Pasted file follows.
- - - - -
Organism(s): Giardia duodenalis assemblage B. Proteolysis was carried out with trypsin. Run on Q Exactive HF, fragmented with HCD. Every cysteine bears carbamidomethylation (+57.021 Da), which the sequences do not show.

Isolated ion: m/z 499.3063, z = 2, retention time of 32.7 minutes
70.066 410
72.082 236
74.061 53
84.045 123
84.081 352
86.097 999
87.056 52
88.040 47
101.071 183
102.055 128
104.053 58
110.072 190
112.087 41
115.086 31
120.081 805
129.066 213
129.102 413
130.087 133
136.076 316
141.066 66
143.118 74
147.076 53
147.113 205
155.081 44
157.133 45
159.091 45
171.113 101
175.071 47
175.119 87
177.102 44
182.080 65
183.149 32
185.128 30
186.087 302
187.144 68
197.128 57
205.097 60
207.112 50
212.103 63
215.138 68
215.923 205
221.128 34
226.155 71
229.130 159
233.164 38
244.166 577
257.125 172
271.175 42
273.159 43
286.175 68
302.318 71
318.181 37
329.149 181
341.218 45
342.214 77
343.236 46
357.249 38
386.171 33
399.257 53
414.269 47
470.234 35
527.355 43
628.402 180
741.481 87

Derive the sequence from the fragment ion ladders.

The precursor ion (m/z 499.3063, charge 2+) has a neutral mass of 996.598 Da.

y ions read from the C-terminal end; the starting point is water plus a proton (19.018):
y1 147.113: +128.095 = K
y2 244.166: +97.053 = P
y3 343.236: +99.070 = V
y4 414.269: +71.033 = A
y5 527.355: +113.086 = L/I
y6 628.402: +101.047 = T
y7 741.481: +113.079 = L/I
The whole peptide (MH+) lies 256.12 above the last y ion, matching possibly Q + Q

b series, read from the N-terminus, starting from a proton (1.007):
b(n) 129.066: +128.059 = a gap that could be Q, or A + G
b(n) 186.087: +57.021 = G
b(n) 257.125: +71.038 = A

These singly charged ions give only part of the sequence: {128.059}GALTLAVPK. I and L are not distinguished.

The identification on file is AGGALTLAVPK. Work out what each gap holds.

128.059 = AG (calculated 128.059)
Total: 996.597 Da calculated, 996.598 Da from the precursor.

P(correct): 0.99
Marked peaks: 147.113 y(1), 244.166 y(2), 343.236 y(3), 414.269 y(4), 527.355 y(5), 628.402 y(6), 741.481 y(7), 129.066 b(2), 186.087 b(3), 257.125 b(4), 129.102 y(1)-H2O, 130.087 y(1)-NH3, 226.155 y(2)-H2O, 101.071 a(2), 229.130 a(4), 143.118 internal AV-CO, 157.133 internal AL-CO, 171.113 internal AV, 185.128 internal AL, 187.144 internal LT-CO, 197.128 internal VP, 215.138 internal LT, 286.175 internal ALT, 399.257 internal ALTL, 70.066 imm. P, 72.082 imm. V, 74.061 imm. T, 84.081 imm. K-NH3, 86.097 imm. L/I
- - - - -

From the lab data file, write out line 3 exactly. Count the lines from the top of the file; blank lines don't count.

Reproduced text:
70.066 410